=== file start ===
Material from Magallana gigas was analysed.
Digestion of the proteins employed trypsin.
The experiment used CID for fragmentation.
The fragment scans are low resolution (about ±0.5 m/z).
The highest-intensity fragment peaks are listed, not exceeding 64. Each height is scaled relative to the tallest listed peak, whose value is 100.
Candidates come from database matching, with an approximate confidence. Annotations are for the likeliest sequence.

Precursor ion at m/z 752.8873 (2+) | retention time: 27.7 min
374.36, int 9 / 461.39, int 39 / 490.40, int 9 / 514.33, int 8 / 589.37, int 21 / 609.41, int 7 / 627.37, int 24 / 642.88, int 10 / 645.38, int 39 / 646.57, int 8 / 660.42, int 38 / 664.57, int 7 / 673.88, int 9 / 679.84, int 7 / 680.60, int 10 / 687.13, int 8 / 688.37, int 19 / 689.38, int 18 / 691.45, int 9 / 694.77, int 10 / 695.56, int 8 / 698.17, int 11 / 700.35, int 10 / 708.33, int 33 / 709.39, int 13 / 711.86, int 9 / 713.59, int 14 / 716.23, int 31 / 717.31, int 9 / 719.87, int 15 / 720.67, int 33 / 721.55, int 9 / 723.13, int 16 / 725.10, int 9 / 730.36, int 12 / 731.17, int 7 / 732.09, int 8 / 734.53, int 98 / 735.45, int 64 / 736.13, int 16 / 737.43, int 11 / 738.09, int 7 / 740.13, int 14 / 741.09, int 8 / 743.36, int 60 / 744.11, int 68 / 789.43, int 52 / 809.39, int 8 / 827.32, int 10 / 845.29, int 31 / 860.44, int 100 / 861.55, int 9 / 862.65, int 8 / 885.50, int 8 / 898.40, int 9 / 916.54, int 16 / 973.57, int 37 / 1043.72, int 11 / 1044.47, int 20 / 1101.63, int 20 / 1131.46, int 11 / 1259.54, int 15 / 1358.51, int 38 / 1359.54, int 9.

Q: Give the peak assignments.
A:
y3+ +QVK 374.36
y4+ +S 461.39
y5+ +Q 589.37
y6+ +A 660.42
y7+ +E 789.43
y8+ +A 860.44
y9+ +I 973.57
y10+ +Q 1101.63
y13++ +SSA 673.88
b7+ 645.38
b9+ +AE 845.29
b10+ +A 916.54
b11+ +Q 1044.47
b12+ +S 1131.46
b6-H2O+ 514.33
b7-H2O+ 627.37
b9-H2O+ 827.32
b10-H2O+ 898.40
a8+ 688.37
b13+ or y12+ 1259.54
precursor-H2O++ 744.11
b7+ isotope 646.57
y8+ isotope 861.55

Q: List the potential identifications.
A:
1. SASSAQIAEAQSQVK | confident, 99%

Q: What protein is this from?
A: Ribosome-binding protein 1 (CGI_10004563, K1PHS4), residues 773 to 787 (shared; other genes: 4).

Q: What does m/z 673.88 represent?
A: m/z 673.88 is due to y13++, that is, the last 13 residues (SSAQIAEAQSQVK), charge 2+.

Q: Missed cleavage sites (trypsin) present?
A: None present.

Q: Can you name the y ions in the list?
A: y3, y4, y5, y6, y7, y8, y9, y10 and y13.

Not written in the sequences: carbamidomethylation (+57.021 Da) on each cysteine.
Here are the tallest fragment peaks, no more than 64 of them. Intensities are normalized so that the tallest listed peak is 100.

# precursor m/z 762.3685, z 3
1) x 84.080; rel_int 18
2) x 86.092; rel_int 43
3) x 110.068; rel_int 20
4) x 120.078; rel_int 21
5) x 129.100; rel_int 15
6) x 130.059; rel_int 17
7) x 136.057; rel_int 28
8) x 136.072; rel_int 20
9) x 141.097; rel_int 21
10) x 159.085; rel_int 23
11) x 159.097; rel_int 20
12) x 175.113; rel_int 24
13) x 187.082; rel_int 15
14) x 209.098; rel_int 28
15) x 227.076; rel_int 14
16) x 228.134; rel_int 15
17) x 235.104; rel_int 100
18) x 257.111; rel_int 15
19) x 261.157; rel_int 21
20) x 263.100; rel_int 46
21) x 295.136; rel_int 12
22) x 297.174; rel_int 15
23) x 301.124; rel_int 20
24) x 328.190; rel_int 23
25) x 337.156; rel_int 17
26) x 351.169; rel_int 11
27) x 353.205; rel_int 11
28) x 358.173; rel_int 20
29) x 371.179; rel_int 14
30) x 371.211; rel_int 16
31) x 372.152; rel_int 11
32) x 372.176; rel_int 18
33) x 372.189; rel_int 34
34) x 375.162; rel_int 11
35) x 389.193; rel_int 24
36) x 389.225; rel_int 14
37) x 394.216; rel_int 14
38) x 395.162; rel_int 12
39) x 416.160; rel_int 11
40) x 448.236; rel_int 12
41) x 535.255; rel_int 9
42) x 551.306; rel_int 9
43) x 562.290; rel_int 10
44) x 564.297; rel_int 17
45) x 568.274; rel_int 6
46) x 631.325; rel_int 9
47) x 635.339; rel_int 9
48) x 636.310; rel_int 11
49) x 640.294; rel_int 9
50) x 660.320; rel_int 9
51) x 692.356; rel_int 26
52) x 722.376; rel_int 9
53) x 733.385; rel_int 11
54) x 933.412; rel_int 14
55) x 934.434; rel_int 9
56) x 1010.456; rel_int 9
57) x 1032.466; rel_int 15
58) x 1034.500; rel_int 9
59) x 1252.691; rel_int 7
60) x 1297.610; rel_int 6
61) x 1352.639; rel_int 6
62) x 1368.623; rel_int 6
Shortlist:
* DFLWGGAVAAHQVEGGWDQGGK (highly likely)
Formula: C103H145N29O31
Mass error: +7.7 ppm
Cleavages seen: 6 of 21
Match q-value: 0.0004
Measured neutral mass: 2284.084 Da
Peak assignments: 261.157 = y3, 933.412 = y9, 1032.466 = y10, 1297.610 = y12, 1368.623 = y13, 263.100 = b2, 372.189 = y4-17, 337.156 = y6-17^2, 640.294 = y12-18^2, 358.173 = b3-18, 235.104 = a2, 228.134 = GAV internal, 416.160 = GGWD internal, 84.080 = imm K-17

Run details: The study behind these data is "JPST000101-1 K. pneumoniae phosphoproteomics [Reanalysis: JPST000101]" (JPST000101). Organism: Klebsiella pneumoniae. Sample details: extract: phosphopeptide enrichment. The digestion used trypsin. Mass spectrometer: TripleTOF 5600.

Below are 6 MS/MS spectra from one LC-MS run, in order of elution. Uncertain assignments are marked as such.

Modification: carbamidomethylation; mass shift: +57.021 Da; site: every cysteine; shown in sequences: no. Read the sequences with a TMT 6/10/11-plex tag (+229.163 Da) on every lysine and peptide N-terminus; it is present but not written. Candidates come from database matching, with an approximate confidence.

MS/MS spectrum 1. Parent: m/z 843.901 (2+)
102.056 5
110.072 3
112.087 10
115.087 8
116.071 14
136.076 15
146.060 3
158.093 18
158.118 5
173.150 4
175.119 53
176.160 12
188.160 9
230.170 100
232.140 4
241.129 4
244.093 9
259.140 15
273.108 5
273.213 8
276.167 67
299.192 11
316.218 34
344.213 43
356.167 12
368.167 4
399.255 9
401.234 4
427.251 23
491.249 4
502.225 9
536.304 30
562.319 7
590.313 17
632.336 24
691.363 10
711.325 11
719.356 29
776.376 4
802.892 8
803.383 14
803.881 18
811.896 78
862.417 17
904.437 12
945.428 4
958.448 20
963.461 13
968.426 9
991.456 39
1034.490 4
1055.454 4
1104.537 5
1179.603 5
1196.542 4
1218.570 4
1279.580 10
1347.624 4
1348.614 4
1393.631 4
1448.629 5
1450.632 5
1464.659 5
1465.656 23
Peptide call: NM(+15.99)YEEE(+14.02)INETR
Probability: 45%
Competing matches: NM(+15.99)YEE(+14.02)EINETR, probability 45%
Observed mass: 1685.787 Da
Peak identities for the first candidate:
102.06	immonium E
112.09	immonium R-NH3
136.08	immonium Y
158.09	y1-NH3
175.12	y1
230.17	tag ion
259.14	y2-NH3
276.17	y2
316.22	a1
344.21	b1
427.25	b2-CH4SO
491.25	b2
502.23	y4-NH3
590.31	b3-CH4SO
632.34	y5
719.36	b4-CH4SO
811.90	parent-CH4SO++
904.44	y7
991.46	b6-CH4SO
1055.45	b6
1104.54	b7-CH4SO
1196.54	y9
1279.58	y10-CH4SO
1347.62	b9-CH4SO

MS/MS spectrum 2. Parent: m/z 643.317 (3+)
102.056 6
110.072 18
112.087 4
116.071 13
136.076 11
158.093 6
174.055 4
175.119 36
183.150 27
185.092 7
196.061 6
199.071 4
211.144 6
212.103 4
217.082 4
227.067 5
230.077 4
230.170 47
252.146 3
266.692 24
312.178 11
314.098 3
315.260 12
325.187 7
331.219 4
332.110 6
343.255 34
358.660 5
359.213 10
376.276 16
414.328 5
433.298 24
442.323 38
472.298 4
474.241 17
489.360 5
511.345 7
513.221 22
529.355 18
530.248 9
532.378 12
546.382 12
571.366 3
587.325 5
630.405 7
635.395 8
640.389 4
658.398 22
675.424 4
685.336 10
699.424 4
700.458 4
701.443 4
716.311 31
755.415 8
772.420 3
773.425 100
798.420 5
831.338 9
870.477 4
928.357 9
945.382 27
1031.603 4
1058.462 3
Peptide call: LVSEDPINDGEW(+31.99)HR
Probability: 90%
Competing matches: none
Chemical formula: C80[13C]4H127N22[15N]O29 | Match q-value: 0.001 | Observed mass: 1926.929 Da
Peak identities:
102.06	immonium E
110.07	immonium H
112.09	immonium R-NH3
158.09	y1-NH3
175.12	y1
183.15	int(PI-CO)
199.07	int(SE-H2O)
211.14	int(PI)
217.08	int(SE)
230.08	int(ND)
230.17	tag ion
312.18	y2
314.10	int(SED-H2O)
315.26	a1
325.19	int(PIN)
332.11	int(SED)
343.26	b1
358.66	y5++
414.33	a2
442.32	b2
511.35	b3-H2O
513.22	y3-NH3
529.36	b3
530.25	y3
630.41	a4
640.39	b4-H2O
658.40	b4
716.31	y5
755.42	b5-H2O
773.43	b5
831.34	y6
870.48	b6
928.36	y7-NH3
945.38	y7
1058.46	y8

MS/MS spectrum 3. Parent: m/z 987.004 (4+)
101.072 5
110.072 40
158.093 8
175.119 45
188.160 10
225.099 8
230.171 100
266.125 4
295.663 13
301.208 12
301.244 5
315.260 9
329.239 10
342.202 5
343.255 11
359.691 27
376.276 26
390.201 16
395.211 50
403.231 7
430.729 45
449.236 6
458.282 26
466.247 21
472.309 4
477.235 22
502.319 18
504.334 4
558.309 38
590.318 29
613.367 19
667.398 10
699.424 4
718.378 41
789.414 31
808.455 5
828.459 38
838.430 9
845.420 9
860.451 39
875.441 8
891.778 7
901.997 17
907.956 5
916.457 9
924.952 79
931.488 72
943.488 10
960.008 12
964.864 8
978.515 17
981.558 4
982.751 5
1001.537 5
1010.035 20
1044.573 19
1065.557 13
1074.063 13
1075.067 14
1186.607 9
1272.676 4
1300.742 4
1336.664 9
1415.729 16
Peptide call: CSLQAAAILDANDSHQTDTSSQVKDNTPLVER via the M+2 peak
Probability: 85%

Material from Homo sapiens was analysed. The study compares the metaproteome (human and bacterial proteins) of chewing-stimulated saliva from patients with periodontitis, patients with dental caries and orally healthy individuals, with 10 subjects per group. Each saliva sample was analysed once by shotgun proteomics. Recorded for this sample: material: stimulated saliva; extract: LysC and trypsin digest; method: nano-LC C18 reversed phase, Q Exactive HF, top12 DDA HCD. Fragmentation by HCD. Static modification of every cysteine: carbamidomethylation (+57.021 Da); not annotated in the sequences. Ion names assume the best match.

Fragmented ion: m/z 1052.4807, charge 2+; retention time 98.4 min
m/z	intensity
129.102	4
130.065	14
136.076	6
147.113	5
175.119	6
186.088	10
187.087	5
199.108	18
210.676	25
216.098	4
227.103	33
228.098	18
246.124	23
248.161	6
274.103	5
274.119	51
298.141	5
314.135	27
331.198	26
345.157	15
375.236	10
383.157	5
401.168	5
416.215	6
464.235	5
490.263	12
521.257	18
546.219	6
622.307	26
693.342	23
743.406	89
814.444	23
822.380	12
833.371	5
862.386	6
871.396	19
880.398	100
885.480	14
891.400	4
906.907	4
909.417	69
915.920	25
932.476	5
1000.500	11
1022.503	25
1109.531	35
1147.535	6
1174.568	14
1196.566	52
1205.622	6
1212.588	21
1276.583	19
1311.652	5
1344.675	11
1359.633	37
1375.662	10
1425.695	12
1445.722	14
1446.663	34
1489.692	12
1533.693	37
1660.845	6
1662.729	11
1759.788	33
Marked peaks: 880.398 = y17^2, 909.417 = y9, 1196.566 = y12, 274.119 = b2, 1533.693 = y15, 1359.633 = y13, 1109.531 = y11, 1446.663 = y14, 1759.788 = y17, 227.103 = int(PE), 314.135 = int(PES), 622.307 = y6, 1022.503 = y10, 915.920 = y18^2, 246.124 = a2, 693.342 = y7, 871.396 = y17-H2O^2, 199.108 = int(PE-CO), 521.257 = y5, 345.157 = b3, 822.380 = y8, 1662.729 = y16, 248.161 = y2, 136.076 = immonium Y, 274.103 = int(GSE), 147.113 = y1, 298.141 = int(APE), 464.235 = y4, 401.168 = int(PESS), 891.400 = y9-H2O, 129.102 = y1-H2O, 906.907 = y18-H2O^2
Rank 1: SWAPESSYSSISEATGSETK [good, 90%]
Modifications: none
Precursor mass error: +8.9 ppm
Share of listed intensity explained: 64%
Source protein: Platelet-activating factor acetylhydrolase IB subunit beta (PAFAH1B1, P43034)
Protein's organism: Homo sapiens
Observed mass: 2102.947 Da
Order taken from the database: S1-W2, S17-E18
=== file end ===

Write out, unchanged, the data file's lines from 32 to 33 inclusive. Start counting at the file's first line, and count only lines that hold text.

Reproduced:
b7+ isotope 646.57
y8+ isotope 861.55